In one embodiment, the blade preferably includes one or more apertures through which the substance may pass to the outside surface of the blade. Moreover, the size of the apertures may be increased or decreased to selectively prevent or allow the substance within the reservoir to pass to the outside of the blade. In other words, when the aperture is restricted, the substance is substantially prevented from passing to the outside of the blade. Conversely, when the aperture is opened, the substance is free to pass to the outside surface of the blade. When a blade is inserted into a tissue and the aperture is open, or opened subsequent to insertion into the tissue, the substance may be transferred to the tissue as a result, thereby visually identifying the insertion area.

To facilitate the opening and/or restriction of the one or more apertures, the blade may include a shaft and/or a handle that is capable of interacting with the blade to open or restrict the apertures. In other embodiments, the shaft and/or handle may include reservoirs or cavities of their own. One advantage of this embodiment is that the substance may be inserted into the handle's reservoir. Thereafter, the substance may pass through the cavity of the shaft and settle into the blade's reservoir, which is operatively connected to the handle's reservoir. In such an embodiment, it may be desirable for the handle and/or shaft to include an actuator, e.g., a button, that allows a medical professional to easily open or close the blade's apertures.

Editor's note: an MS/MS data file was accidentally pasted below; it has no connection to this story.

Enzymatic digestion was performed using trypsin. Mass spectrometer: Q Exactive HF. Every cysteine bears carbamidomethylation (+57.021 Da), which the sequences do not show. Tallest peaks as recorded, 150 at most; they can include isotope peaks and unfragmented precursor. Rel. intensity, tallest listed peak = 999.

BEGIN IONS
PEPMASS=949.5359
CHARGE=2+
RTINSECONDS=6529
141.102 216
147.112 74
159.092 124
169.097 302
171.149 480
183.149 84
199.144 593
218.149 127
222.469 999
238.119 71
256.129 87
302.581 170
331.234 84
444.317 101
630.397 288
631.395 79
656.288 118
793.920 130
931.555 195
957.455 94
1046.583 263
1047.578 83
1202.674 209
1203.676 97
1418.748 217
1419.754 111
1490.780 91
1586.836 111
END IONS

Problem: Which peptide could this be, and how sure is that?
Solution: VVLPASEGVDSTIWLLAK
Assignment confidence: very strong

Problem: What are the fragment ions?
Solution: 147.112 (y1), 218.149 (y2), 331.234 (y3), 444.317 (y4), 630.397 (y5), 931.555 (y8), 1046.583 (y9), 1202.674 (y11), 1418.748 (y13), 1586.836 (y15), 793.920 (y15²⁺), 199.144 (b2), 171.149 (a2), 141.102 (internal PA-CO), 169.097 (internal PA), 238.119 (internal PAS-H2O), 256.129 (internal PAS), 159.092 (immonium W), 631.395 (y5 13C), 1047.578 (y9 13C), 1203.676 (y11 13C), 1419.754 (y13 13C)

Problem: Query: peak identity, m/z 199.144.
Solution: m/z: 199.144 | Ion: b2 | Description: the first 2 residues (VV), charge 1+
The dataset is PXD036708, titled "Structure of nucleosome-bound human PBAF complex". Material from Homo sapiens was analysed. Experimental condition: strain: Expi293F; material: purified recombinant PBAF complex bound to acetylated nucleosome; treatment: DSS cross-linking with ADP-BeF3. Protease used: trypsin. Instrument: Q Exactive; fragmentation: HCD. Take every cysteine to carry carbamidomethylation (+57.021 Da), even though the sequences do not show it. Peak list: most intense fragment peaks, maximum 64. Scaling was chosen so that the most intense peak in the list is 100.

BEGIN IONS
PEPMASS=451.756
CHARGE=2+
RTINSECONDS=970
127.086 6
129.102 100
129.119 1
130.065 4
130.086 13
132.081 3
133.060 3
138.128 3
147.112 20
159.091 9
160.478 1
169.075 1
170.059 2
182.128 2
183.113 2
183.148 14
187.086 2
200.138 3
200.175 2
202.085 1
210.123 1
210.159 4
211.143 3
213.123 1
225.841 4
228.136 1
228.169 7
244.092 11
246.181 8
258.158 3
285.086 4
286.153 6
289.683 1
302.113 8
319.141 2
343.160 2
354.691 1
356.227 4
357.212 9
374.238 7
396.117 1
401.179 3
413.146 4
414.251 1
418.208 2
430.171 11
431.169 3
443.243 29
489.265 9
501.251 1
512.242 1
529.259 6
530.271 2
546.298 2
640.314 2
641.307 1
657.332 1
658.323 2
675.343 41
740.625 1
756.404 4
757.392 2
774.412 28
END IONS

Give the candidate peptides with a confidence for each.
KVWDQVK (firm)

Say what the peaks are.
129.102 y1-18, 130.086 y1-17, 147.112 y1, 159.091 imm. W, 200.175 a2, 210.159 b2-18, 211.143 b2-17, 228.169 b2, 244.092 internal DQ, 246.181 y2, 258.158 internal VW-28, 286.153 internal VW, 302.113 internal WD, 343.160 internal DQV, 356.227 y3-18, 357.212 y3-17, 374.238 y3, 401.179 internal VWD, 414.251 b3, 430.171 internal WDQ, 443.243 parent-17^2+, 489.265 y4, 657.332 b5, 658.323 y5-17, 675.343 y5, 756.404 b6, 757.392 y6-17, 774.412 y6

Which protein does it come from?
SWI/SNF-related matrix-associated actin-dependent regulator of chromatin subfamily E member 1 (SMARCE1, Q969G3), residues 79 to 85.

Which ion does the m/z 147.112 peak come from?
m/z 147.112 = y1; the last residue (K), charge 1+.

Heretofore, the present invention has been described with respect to use by a medical professional. Increasingly, however, many aspects of the medical profession have benefited from the use of machines, particularly machines that include processors, e.g., computers. As such, the present invention may also be used in combination with a machine that manipulates the blade. The machine may be controlled by a medical professional, or more preferably it may be controlled by a computing device. In such an embodiment, a computer controlled machine may be programmed to make an incision in a particular tissue. The present invention, manipulated by the machine, may automatically generate an incision under the medical professional's supervision.

Moreover, though the present invention has been described with respect to a sharpened edge, is it not intended to be limited to any type of medical equipment. In other words, the method of the present invention may be used in combination with any piece of equipment used by medical professionals to cut, hold, or otherwise manipulate tissue. In this manner, the contact area of medical equipment with a tissue may be visually identifiable to a medical professional for a desired amount of time. Thus, devices including, but not limited to probes, clamps, scissors, and picks, may be used according to the present invention as described herein.